# Decoding from Manchester format means we've shortened the message length by half.
    decoded_message_len = len(message_bytes)//2
    # Turn it back into a Python bytes object.
    decoded_message = int(decoded, 2).to_bytes(decoded_message_len, byteorder='big')
    return decoded_message

>>> message_decode(message)

Looks like there’s something going on here!

Reversing the Message Protocol

The message protocol is very simple.

If we observe enough messages it becomes clear what we’re looking at. Here’s a sample for perspective.


We see that each message is prefixed with 3 bytes, then is followed by some kind of payload, and is terminated with 4 bytes.

The first byte is always 0x43 which could stand for control or command but it doesn’t matter. What’s important is that this value is static and it is always present in messages sent from the base station to the satellite.

The next byte increments each time the base station sends a message. It’s a reasonable guess that this is a sequence number and so we’ll need to account for it later when we send our own messages up the satellite.

In a large enough sample of messages we’ll notice the third byte sometimes repeats itself. It does so when the payload is the same or very similar. Calling len() on the payload confirms that this byte indicates the payload length.

If you’re going through the trouble of putting a bird in the sky you probably want some assurance of message integrity. It’s a good guess that the last 4 bytes is a 32 bit checksum.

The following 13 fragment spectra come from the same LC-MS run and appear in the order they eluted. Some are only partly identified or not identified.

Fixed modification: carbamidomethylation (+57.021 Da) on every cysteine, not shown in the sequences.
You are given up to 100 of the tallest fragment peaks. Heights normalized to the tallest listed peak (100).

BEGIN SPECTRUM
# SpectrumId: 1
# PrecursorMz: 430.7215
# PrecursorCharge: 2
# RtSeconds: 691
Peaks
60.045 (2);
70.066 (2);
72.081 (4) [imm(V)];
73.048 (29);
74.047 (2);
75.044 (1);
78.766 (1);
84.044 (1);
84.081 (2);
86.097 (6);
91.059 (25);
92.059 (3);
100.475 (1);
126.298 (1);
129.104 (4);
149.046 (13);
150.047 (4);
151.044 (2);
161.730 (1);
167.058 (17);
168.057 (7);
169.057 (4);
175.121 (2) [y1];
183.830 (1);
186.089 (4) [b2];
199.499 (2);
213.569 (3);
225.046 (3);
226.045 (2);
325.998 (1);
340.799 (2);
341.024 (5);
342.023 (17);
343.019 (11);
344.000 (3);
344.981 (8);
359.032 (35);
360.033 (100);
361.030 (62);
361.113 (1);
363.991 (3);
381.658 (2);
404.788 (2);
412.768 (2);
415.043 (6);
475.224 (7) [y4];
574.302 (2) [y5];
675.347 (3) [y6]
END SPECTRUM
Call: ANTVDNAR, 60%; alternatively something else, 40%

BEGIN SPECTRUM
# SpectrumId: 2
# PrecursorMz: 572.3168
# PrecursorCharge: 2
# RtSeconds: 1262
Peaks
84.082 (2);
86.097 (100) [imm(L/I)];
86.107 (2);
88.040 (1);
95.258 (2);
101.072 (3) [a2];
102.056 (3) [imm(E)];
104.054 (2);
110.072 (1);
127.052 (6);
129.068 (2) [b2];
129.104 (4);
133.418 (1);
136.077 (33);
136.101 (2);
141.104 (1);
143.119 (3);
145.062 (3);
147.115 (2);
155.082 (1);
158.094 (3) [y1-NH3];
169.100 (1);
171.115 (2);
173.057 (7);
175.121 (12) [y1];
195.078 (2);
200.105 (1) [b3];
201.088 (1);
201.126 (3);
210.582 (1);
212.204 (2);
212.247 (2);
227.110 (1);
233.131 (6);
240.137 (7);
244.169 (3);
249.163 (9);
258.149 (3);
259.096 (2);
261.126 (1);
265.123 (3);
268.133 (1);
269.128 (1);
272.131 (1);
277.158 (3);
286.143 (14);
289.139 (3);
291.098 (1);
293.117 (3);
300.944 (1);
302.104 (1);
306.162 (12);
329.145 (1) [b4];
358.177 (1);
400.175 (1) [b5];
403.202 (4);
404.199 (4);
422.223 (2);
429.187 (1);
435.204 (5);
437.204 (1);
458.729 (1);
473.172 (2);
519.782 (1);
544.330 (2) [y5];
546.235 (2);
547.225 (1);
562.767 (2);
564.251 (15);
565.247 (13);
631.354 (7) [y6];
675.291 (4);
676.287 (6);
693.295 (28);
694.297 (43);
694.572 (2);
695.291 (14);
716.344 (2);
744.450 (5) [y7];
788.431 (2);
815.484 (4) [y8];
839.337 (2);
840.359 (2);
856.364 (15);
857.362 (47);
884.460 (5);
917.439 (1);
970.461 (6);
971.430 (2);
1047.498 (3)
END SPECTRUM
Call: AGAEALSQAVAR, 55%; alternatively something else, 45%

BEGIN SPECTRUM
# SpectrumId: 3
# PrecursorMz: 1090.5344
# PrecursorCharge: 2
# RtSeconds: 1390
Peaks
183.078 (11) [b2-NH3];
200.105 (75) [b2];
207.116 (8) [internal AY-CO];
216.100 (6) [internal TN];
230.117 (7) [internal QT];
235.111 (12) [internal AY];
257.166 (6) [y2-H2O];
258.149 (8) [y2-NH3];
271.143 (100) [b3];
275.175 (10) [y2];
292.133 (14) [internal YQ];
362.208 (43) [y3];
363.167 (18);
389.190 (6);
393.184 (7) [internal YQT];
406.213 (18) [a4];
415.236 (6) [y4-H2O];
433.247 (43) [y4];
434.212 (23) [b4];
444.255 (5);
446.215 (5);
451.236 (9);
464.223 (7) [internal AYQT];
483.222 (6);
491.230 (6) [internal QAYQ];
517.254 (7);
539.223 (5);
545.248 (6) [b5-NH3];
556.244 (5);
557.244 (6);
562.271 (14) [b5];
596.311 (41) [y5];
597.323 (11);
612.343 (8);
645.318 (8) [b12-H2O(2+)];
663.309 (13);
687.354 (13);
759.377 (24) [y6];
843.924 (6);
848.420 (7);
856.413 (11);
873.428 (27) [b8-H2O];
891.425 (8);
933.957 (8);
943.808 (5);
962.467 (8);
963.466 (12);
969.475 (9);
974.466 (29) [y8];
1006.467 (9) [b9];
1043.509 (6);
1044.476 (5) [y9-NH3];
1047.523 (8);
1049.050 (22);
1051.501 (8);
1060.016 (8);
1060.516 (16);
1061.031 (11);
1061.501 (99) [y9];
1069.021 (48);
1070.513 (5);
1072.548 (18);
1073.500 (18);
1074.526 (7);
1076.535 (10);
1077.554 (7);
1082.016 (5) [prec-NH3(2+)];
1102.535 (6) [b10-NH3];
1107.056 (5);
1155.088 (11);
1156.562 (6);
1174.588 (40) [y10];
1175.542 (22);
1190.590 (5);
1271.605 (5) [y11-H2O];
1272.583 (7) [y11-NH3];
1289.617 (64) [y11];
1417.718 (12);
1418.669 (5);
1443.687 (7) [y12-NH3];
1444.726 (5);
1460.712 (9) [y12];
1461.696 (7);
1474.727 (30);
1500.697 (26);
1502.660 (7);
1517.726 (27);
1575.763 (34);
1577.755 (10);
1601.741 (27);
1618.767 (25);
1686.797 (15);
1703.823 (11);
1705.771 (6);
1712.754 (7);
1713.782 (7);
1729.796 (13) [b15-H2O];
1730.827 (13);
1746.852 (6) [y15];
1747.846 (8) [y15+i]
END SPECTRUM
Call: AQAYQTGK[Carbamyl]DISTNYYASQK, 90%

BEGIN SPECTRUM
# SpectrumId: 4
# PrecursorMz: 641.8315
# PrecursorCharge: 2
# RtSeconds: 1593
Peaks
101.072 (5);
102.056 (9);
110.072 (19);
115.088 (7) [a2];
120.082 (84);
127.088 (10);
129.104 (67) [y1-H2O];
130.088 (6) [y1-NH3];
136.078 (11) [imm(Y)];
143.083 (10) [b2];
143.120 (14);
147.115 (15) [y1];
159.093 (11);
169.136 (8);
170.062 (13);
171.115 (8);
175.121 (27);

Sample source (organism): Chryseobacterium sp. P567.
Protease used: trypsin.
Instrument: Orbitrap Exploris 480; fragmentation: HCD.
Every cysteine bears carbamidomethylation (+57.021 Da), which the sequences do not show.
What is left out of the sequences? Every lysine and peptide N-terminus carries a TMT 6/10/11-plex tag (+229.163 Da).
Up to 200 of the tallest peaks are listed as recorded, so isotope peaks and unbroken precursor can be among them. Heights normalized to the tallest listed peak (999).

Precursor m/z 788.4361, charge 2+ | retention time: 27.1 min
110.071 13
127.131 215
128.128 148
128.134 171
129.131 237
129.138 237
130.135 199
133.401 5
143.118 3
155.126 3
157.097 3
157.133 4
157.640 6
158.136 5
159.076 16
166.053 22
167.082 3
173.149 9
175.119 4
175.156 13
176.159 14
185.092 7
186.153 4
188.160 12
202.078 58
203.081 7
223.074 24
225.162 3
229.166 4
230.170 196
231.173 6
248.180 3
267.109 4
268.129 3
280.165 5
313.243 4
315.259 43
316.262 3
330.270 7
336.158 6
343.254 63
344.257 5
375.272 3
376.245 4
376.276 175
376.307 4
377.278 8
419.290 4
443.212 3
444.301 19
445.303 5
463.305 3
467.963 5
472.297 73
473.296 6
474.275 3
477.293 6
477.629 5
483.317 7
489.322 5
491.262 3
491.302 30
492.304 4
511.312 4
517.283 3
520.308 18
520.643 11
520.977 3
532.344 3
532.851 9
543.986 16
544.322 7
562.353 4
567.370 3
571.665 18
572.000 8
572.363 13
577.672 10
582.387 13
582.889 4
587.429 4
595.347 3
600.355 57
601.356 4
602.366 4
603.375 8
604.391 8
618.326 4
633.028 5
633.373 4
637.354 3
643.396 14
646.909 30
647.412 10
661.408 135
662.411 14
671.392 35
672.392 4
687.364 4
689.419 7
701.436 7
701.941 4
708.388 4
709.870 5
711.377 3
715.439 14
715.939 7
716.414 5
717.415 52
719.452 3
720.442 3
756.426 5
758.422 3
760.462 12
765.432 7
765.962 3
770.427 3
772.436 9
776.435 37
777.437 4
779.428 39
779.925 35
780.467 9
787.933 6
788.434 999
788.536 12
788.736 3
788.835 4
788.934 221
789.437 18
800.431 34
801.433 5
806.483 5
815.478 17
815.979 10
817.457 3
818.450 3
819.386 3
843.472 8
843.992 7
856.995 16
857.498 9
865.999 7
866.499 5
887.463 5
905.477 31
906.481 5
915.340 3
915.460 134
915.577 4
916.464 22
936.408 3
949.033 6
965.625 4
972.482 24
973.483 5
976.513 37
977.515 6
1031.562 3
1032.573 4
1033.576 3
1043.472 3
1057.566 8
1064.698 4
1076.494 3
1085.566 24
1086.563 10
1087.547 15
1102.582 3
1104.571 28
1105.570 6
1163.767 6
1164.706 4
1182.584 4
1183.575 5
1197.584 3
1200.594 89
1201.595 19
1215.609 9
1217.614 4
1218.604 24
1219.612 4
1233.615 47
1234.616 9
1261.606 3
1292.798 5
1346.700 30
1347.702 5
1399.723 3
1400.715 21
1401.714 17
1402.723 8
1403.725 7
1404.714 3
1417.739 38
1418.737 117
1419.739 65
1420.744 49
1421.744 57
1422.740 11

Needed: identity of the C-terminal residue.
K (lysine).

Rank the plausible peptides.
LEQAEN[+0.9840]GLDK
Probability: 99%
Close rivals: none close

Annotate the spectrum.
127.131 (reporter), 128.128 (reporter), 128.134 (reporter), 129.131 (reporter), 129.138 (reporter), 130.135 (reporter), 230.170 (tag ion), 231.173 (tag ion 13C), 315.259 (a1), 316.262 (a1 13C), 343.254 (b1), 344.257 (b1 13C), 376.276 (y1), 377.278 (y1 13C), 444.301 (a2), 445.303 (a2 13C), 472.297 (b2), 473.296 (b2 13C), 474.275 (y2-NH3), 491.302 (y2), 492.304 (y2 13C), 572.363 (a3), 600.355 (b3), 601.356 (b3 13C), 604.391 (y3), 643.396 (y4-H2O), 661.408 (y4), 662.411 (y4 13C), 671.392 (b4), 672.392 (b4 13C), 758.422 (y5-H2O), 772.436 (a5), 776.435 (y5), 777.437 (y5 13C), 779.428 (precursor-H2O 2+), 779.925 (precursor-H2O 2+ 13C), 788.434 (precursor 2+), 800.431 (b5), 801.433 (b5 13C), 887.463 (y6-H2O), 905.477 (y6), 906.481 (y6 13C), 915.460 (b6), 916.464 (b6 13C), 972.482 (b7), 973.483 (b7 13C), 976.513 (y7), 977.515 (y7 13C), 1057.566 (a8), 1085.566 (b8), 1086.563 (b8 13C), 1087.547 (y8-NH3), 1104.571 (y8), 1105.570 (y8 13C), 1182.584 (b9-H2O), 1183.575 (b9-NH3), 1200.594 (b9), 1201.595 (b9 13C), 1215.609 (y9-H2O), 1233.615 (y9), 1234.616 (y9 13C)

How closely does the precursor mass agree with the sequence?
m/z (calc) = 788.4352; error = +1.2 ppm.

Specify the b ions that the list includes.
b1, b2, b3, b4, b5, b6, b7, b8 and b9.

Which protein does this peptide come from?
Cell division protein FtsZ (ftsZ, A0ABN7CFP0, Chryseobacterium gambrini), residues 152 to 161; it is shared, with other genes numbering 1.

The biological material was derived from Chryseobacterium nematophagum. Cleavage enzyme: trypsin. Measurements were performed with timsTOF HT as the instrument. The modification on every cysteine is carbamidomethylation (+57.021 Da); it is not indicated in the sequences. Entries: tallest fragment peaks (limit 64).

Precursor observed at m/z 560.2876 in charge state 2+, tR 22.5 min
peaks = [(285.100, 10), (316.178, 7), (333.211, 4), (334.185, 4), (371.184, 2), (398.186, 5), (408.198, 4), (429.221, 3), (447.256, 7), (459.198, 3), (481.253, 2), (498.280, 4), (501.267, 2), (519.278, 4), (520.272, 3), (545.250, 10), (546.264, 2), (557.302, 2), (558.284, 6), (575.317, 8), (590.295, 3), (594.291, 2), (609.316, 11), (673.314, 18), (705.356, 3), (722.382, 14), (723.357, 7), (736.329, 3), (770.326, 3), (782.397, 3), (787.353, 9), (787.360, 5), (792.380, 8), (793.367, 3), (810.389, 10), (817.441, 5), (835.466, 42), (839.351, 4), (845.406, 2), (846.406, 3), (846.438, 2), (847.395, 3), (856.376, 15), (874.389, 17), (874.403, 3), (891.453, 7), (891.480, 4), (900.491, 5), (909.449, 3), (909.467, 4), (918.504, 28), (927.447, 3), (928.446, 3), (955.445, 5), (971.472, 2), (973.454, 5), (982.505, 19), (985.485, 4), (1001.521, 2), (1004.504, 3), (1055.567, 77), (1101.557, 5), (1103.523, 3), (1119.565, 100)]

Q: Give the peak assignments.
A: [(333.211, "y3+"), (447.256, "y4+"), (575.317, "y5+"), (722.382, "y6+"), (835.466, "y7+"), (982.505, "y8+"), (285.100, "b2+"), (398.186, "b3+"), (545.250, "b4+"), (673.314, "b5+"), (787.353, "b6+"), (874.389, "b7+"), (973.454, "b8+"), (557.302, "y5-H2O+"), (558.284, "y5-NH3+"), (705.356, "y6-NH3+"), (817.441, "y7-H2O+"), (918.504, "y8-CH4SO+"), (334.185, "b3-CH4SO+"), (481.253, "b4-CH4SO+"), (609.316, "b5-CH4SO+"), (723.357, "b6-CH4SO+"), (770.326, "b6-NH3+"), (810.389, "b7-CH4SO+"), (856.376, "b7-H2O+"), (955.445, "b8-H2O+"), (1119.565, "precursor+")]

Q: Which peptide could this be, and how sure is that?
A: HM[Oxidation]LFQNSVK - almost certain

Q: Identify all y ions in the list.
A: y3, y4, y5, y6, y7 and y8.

So far we have a pretty good idea of what the message header looks like and a reasonable guess about the checksum. We don’t yet understand the payload but we’re in a good enough place that we should be able to form messages the satellite can understand.

Let’s start a function to encode a message.

def message_encode(cmd):
    # This is the static "C" byte.
    header = b'\x43'
    # The sequence number.
    header += b'\x7c'
    # The length of the payload.
    header += bytes([len(cmd)])

    message = header + cmd
    # Convert to hex representation of binary data.
    # We'll come back to why this is the case later.
    hex_message = binascii.b2a_hex(message)
    # Generate the CRC.
    crc = binascii.crc32(hex_message)
    # Convert hex back to bytes.
    crc = (crc).to_bytes(4, byteorder='big')
    message += crc
    encoded = ''
    for i in message:
        b = "{0:08b}".format(i)
        manchester_encoded_byte = manchester_encode(b)
        encoded += manchester_encoded_byte